News article on libcom Notes
News article on libcom
Notes From Below special sell-out issue
Probably redundant to add
Probably redundant to add this, but all the pickets I spoke to this morning were fucking angry.
ETA: one person had made a big "OXI" sign - interesting choice of reference, but I suppose one that might turn out to be horribly appropriate...
Motion unanimously passed
Obviously the question now is: if UCU leadership do accept the deal, can/will these various branches mobilise independently of them?
Angery crowd outside UCU
**UPDATE** 45 branches vote
Students have gone into
Students have gone into occupation in Edinburgh.
Lots of people saying they'd resign union membership if deal goes through, but at an impromptu assembly several people said that maybe union was forced to present offer to members... Sounded unlikely to me, anyone know if it's plausible? Either way, mood at this meeting was unanimously against the offer but cautious of slagging off ucu.. it does seem hard to believe, even being very sceptical of the unions, that ucu would push a deal that would effectively amount to its self dissolution as an organisation?
Dannny wrote: at an impromptu
I've seen this floated about as well but from what I can gather it seems like complete bollocks. Here's a video of Sally Hunt (UCU general secretary) talking to protesters outside UCU HQ this morning where you can see she really thinks this is a deal staff should accept.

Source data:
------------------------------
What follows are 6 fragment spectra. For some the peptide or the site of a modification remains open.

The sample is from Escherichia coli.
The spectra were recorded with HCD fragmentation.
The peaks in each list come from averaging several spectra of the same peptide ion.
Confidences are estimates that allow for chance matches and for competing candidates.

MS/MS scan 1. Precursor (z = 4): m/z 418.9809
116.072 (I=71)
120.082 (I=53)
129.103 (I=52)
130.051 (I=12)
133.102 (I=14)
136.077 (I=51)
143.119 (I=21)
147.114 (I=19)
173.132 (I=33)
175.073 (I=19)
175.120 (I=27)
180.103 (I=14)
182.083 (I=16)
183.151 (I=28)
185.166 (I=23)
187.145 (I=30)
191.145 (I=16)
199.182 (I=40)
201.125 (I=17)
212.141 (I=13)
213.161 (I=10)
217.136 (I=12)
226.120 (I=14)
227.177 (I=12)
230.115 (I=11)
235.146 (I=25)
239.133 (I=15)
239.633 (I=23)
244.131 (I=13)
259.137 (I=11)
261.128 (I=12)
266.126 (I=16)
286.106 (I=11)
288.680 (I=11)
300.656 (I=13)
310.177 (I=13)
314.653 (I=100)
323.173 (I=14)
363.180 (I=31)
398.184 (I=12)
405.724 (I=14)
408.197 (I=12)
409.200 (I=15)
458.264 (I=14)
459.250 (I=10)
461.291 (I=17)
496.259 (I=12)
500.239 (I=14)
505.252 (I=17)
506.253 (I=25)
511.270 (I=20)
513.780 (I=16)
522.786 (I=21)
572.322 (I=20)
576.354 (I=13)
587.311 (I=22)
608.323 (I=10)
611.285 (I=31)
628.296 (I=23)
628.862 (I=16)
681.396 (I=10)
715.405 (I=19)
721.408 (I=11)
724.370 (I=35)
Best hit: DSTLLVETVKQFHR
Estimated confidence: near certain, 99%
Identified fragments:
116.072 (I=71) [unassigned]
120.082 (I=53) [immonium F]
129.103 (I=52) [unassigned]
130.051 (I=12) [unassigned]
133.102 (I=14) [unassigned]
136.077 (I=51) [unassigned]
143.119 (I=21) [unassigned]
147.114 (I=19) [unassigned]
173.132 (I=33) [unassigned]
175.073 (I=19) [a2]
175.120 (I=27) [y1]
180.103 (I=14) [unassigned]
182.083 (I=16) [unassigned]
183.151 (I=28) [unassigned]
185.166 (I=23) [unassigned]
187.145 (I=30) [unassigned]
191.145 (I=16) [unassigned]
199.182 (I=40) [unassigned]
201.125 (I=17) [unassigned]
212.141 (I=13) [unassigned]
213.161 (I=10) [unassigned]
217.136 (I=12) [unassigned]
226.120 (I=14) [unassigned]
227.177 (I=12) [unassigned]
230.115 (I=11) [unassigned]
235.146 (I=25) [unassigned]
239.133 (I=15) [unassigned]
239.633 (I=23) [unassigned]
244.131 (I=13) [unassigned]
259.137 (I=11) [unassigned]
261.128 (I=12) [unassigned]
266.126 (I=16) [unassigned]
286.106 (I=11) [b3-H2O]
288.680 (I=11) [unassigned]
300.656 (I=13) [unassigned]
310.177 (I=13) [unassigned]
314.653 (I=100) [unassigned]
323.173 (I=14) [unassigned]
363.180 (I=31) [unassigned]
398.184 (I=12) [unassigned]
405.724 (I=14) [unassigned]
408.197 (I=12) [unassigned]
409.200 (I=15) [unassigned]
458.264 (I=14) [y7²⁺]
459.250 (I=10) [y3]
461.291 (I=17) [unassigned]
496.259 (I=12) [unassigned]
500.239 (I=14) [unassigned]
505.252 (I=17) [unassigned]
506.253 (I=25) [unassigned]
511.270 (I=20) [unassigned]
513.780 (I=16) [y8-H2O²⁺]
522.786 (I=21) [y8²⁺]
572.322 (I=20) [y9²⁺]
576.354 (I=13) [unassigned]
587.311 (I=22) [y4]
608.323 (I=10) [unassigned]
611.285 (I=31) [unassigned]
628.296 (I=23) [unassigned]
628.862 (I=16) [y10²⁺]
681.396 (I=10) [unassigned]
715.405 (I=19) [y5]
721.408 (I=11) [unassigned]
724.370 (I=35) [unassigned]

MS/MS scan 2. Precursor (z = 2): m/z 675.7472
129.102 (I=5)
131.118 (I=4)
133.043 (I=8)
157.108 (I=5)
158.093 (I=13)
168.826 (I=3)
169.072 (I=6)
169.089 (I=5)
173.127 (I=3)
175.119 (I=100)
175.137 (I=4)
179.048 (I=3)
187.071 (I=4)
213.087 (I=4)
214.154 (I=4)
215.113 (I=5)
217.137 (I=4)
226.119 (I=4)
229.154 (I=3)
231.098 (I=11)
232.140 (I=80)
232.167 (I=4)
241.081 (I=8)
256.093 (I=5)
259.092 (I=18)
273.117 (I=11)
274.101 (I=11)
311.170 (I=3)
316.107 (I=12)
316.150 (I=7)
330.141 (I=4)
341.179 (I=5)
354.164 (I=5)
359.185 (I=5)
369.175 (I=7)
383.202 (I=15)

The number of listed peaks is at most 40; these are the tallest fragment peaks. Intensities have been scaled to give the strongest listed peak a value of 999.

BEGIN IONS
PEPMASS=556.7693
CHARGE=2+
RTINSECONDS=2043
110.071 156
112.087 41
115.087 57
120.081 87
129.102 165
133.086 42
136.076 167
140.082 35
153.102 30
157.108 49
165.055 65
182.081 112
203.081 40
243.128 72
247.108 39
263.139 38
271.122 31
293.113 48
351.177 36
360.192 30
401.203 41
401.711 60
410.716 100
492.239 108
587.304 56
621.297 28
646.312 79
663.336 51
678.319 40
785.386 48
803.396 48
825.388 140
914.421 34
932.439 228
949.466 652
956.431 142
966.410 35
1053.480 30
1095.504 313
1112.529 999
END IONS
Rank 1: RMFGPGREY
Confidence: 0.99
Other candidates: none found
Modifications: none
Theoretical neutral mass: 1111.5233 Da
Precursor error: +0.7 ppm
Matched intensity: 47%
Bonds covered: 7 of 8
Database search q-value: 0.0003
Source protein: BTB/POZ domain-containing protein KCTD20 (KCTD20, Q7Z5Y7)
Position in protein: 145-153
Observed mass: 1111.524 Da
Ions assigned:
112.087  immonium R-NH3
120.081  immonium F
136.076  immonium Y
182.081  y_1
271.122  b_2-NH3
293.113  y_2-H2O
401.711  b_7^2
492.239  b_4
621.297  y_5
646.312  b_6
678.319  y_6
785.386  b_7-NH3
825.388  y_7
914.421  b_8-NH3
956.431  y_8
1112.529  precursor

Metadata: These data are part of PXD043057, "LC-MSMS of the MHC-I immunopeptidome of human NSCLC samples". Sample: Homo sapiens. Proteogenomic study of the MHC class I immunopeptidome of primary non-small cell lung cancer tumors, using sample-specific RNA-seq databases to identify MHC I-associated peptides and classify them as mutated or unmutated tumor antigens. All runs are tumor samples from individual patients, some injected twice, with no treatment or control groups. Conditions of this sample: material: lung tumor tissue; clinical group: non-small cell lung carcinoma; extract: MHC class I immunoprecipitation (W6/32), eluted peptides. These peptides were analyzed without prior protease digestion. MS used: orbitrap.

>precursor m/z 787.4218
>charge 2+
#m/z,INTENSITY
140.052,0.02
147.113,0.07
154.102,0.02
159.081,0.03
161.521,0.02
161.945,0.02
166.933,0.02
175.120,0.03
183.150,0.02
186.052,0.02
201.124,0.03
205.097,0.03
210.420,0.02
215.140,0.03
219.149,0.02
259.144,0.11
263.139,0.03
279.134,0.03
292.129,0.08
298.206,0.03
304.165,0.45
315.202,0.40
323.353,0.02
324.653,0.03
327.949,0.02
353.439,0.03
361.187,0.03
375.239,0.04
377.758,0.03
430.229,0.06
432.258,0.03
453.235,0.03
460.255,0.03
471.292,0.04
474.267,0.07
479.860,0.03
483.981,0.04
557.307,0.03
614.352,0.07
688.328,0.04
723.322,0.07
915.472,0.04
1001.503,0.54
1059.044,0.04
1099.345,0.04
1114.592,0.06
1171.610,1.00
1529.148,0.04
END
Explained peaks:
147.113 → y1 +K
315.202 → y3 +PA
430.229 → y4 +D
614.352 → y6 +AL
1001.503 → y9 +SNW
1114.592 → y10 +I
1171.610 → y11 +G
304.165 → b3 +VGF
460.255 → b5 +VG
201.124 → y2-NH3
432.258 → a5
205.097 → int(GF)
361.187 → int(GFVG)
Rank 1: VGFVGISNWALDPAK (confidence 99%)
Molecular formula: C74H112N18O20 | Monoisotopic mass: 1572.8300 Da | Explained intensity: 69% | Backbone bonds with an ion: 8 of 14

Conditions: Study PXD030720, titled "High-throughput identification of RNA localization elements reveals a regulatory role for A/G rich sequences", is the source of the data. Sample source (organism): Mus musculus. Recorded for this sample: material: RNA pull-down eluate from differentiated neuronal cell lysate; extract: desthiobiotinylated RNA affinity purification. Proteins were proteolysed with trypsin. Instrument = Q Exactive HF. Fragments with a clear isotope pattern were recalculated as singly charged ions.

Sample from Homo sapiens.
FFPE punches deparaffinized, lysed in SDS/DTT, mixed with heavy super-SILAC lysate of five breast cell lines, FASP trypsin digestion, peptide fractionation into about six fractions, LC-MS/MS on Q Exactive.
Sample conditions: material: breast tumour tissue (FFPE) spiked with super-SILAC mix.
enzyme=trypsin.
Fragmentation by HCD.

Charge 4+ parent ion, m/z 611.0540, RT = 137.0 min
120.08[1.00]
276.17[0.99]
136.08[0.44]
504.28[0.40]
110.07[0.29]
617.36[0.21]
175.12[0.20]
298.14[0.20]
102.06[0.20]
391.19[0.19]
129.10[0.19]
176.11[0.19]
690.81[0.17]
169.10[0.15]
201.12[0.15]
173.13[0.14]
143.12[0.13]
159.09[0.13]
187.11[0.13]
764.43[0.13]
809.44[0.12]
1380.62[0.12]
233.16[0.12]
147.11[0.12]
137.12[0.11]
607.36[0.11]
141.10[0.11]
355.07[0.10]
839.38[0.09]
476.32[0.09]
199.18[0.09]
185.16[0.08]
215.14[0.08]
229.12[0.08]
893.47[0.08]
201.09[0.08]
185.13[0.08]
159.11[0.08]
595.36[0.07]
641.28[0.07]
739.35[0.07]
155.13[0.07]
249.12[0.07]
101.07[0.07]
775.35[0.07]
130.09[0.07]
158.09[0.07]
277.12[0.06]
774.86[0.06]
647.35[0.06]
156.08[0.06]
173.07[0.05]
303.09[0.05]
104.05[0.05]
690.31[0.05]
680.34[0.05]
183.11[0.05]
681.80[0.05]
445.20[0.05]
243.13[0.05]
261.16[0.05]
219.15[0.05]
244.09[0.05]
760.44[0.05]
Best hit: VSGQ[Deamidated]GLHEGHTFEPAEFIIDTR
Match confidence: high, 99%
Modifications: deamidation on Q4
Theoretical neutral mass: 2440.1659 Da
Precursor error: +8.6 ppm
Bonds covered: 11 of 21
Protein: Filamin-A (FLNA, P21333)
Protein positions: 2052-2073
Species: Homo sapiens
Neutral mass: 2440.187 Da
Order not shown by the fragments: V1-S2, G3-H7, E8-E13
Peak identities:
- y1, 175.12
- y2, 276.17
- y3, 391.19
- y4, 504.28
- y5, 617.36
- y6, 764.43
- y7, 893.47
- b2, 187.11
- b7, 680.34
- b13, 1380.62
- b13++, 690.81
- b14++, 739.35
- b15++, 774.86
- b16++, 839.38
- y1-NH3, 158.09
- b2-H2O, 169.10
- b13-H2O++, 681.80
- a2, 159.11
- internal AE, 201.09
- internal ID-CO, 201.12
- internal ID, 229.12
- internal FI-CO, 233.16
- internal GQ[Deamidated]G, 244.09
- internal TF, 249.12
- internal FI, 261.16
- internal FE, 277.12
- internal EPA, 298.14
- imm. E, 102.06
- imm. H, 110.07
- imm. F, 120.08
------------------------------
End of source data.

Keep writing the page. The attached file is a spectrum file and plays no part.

There's also talk of a second ballot to accept/reject the deal, which UCU members fear is just a ploy to kill momentum. In the video there are people shouting "we've already had a vote" for this reason.
One exciting development is that this Friday, regardless of what happens today, there will be a national UCU activists' meeting at Goldsmiths University. Will be interesting to see if that results in building the infrastructure to coordinate action without official union backing.
There's also a new blog for student/staff solidarity here.
EDITED TO ADD: It seems the UCU has backtracked and now officially rejected the proposal!
You've got to feel sorry for
You've got to feel sorry for the people doing the UW bulletin right now, in the time it takes to write something, lay it out and get it printed it's pretty much guaranteed to be completely out of date.
R Totale wrote: Probably
The deal is officially
The deal is officially rejected. Strikes are on for the whole of this week, 14 more days are planned in the summer term.